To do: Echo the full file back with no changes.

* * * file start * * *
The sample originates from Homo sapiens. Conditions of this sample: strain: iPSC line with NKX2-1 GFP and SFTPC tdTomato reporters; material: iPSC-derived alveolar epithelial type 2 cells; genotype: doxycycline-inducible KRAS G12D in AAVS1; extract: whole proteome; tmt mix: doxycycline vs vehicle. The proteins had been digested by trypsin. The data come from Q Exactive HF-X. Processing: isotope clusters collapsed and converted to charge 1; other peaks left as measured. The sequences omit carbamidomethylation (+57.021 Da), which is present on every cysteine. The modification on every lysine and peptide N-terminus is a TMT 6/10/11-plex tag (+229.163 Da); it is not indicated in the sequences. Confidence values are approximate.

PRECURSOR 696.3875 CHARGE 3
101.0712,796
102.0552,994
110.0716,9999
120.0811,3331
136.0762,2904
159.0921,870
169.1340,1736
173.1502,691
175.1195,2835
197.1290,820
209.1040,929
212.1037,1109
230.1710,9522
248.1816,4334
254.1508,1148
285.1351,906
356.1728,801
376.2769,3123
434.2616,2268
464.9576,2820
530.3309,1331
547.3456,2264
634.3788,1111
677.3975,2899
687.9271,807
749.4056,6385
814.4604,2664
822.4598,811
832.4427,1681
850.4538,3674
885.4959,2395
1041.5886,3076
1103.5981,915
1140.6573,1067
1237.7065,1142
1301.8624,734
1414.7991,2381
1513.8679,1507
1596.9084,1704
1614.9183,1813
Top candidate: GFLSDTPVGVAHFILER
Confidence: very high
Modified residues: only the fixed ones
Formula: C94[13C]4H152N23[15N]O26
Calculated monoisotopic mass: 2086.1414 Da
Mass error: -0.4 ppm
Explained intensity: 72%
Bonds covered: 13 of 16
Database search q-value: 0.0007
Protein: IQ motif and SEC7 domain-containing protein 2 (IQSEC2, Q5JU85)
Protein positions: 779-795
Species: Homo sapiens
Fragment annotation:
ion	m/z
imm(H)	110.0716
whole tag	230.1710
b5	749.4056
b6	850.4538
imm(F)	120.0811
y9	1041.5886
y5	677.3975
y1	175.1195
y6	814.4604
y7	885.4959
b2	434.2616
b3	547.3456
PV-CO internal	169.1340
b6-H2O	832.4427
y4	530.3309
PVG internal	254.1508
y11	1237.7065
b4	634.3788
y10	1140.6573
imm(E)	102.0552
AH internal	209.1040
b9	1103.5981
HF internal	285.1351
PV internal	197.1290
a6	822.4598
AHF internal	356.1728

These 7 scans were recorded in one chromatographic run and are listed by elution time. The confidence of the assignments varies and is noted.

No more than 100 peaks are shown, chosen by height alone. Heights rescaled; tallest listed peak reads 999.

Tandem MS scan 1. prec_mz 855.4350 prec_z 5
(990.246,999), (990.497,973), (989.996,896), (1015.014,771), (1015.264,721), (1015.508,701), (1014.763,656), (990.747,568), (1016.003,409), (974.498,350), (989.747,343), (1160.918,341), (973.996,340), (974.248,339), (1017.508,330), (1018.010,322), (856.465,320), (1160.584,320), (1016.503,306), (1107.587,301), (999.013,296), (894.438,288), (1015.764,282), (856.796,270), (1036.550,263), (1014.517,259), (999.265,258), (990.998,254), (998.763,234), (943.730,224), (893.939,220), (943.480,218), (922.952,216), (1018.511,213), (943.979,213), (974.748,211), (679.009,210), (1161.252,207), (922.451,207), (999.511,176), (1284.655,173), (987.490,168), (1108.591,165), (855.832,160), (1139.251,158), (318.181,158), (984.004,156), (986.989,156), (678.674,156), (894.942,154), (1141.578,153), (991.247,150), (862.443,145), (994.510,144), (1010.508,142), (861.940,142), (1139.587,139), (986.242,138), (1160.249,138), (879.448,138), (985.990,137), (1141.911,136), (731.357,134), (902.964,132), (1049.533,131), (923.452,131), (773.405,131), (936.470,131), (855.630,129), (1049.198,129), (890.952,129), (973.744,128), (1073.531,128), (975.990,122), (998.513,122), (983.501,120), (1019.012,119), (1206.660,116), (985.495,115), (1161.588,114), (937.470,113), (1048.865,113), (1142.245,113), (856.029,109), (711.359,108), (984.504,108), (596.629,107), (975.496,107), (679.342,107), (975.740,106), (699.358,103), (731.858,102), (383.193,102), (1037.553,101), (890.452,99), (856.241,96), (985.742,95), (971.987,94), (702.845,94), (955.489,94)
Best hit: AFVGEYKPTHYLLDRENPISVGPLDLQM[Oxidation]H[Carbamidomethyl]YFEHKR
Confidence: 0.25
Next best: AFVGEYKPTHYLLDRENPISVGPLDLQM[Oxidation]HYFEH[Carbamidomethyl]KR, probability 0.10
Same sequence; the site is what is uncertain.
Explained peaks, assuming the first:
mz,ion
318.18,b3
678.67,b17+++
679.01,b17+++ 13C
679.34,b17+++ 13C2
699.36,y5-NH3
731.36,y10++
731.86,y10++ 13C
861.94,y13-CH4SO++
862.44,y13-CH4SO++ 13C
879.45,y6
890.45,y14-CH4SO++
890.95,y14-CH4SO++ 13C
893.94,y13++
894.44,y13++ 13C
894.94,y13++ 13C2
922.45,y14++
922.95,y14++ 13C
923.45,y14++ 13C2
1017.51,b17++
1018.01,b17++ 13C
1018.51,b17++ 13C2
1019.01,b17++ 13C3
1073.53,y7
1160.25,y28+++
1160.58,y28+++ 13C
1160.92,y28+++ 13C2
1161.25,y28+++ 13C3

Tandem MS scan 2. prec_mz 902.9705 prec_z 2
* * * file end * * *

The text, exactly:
The sample originates from Homo sapiens. Conditions of this sample: strain: iPSC line with NKX2-1 GFP and SFTPC tdTomato reporters; material: iPSC-derived alveolar epithelial type 2 cells; genotype: doxycycline-inducible KRAS G12D in AAVS1; extract: whole proteome; tmt mix: doxycycline vs vehicle. The proteins had been digested by trypsin. The data come from Q Exactive HF-X. Processing: isotope clusters collapsed and converted to charge 1; other peaks left as measured. The sequences omit carbamidomethylation (+57.021 Da), which is present on every cysteine. The modification on every lysine and peptide N-terminus is a TMT 6/10/11-plex tag (+229.163 Da); it is not indicated in the sequences. Confidence values are approximate.

PRECURSOR 696.3875 CHARGE 3
101.0712,796
102.0552,994
110.0716,9999
120.0811,3331
136.0762,2904
159.0921,870
169.1340,1736
173.1502,691
175.1195,2835
197.1290,820
209.1040,929
212.1037,1109
230.1710,9522
248.1816,4334
254.1508,1148
285.1351,906
356.1728,801
376.2769,3123
434.2616,2268
464.9576,2820
530.3309,1331
547.3456,2264
634.3788,1111
677.3975,2899
687.9271,807
749.4056,6385
814.4604,2664
822.4598,811
832.4427,1681
850.4538,3674
885.4959,2395
1041.5886,3076
1103.5981,915
1140.6573,1067
1237.7065,1142
1301.8624,734
1414.7991,2381
1513.8679,1507
1596.9084,1704
1614.9183,1813
Top candidate: GFLSDTPVGVAHFILER
Confidence: very high
Modified residues: only the fixed ones
Formula: C94[13C]4H152N23[15N]O26
Calculated monoisotopic mass: 2086.1414 Da
Mass error: -0.4 ppm
Explained intensity: 72%
Bonds covered: 13 of 16
Database search q-value: 0.0007
Protein: IQ motif and SEC7 domain-containing protein 2 (IQSEC2, Q5JU85)
Protein positions: 779-795
Species: Homo sapiens
Fragment annotation:
ion	m/z
imm(H)	110.0716
whole tag	230.1710
b5	749.4056
b6	850.4538
imm(F)	120.0811
y9	1041.5886
y5	677.3975
y1	175.1195
y6	814.4604
y7	885.4959
b2	434.2616
b3	547.3456
PV-CO internal	169.1340
b6-H2O	832.4427
y4	530.3309
PVG internal	254.1508
y11	1237.7065
b4	634.3788
y10	1140.6573
imm(E)	102.0552
AH internal	209.1040
b9	1103.5981
HF internal	285.1351
PV internal	197.1290
a6	822.4598
AHF internal	356.1728

These 7 scans were recorded in one chromatographic run and are listed by elution time. The confidence of the assignments varies and is noted.

No more than 100 peaks are shown, chosen by height alone. Heights rescaled; tallest listed peak reads 999.

Tandem MS scan 1. prec_mz 855.4350 prec_z 5
(990.246,999), (990.497,973), (989.996,896), (1015.014,771), (1015.264,721), (1015.508,701), (1014.763,656), (990.747,568), (1016.003,409), (974.498,350), (989.747,343), (1160.918,341), (973.996,340), (974.248,339), (1017.508,330), (1018.010,322), (856.465,320), (1160.584,320), (1016.503,306), (1107.587,301), (999.013,296), (894.438,288), (1015.764,282), (856.796,270), (1036.550,263), (1014.517,259), (999.265,258), (990.998,254), (998.763,234), (943.730,224), (893.939,220), (943.480,218), (922.952,216), (1018.511,213), (943.979,213), (974.748,211), (679.009,210), (1161.252,207), (922.451,207), (999.511,176), (1284.655,173), (987.490,168), (1108.591,165), (855.832,160), (1139.251,158), (318.181,158), (984.004,156), (986.989,156), (678.674,156), (894.942,154), (1141.578,153), (991.247,150), (862.443,145), (994.510,144), (1010.508,142), (861.940,142), (1139.587,139), (986.242,138), (1160.249,138), (879.448,138), (985.990,137), (1141.911,136), (731.357,134), (902.964,132), (1049.533,131), (923.452,131), (773.405,131), (936.470,131), (855.630,129), (1049.198,129), (890.952,129), (973.744,128), (1073.531,128), (975.990,122), (998.513,122), (983.501,120), (1019.012,119), (1206.660,116), (985.495,115), (1161.588,114), (937.470,113), (1048.865,113), (1142.245,113), (856.029,109), (711.359,108), (984.504,108), (596.629,107), (975.496,107), (679.342,107), (975.740,106), (699.358,103), (731.858,102), (383.193,102), (1037.553,101), (890.452,99), (856.241,96), (985.742,95), (971.987,94), (702.845,94), (955.489,94)
Best hit: AFVGEYKPTHYLLDRENPISVGPLDLQM[Oxidation]H[Carbamidomethyl]YFEHKR
Confidence: 0.25
Next best: AFVGEYKPTHYLLDRENPISVGPLDLQM[Oxidation]HYFEH[Carbamidomethyl]KR, probability 0.10
Same sequence; the site is what is uncertain.
Explained peaks, assuming the first:
mz,ion
318.18,b3
678.67,b17+++
679.01,b17+++ 13C
679.34,b17+++ 13C2
699.36,y5-NH3
731.36,y10++
731.86,y10++ 13C
861.94,y13-CH4SO++
862.44,y13-CH4SO++ 13C
879.45,y6
890.45,y14-CH4SO++
890.95,y14-CH4SO++ 13C
893.94,y13++
894.44,y13++ 13C
894.94,y13++ 13C2
922.45,y14++
922.95,y14++ 13C
923.45,y14++ 13C2
1017.51,b17++
1018.01,b17++ 13C
1018.51,b17++ 13C2
1019.01,b17++ 13C3
1073.53,y7
1160.25,y28+++
1160.58,y28+++ 13C
1160.92,y28+++ 13C2
1161.25,y28+++ 13C3

Tandem MS scan 2. prec_mz 902.9705 prec_z 2